New Data: Animal vs. Human Antibiotic Use Remains Lopsided
Tragically, our nation’s response to COVID-19 shows what happens when public health isn’t protected, science and scientists are not trusted, and the nation’s preparedness is not prioritized.
For decades, U.S. policymakers have been aware of the rising threat from infections caused by antibiotic resistant bacteria (aka superbugs). Superbugs already infect more than 2.8 million people each year in the United States, contributing to between 35,000 and 162,000 deaths.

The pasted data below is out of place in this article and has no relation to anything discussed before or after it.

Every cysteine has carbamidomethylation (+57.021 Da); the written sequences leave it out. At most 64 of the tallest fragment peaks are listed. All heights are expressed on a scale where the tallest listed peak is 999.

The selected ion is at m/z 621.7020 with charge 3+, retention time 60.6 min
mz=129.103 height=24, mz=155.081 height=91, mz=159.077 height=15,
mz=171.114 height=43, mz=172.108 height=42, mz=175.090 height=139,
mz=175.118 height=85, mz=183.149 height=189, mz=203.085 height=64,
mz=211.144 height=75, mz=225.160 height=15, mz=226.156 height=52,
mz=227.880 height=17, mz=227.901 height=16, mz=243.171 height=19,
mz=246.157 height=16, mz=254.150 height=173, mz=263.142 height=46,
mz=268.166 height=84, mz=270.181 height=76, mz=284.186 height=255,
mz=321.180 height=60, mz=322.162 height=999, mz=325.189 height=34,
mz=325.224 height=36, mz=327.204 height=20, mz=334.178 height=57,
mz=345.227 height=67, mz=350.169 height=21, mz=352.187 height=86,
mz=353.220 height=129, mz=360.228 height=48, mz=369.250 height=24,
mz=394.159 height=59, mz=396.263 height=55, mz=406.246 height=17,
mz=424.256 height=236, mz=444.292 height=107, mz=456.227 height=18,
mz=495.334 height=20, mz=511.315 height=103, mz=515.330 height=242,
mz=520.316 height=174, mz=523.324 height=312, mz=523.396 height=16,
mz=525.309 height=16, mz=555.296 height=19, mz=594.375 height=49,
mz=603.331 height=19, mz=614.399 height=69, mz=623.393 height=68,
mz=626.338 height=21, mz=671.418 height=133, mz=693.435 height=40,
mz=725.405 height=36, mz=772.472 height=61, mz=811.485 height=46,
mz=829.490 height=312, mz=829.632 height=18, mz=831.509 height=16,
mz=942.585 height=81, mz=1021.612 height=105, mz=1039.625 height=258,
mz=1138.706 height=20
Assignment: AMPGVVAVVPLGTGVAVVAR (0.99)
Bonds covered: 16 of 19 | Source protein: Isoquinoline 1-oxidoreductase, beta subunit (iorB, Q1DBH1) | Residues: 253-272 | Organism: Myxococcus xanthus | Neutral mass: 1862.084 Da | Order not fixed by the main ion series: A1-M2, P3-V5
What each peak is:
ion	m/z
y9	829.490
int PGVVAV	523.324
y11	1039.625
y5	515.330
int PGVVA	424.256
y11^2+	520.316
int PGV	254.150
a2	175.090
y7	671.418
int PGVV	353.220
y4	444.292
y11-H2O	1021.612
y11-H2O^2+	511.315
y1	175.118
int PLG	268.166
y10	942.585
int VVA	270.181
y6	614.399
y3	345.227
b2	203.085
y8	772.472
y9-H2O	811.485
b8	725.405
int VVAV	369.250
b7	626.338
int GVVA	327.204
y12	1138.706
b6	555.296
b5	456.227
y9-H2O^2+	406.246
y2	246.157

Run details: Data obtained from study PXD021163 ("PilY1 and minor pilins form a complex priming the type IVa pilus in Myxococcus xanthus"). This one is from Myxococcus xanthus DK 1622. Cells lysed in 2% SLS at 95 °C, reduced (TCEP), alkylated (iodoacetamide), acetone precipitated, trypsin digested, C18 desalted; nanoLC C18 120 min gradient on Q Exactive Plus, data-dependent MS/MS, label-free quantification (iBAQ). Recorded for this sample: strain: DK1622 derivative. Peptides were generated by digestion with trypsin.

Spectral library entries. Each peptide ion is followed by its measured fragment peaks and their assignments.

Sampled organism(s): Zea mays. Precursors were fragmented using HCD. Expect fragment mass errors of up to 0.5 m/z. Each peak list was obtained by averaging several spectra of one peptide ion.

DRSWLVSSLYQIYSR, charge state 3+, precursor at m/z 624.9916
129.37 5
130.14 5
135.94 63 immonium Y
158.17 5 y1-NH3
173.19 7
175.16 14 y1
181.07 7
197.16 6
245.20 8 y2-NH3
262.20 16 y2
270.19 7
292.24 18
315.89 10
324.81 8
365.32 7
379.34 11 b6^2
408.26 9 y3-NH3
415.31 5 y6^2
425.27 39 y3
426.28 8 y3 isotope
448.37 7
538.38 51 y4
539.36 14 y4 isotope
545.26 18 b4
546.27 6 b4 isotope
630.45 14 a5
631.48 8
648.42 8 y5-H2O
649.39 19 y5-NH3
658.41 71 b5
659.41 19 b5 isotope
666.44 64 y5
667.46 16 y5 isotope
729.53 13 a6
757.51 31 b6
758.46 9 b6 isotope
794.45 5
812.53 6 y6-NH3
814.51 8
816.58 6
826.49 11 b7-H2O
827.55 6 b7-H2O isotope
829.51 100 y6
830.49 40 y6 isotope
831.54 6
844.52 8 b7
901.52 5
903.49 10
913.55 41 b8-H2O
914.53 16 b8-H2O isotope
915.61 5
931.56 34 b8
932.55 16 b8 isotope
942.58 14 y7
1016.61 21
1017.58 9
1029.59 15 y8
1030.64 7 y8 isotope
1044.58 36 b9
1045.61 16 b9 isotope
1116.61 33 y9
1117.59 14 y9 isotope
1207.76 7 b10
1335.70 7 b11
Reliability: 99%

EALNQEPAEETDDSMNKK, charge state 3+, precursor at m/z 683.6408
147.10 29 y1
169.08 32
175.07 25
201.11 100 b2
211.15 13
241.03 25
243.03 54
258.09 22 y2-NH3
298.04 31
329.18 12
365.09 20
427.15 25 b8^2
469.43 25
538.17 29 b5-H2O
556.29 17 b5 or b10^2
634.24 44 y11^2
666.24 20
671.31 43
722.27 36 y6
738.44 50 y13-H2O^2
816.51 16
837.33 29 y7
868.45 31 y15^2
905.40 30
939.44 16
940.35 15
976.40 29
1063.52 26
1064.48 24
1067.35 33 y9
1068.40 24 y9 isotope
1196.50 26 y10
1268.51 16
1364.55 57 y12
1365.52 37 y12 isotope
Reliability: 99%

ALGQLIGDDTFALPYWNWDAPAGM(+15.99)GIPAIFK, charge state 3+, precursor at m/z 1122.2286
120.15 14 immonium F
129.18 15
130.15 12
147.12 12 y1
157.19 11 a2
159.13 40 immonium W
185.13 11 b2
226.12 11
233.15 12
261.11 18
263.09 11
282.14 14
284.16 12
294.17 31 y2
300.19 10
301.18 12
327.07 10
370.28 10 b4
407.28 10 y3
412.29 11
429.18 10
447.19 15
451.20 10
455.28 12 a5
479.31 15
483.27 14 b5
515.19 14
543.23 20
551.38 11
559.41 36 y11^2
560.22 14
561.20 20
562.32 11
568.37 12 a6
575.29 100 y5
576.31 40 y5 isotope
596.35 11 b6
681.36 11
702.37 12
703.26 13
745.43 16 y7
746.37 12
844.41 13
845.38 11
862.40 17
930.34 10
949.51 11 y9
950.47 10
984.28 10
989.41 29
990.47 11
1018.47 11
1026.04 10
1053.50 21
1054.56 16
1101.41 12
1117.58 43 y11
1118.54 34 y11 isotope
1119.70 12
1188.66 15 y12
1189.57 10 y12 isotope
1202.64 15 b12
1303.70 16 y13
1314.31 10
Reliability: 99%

And yet the same policymakers continue to fail to take meaningful action to protect the public (as noted in NRDC’s blog, To Protect the Future, Protect Antibiotics). In the absence of such action, the rates of illness and death could continue to rise, eventually generating economic impacts that on a global scale might look similar to what we now are seeing with COVID-19.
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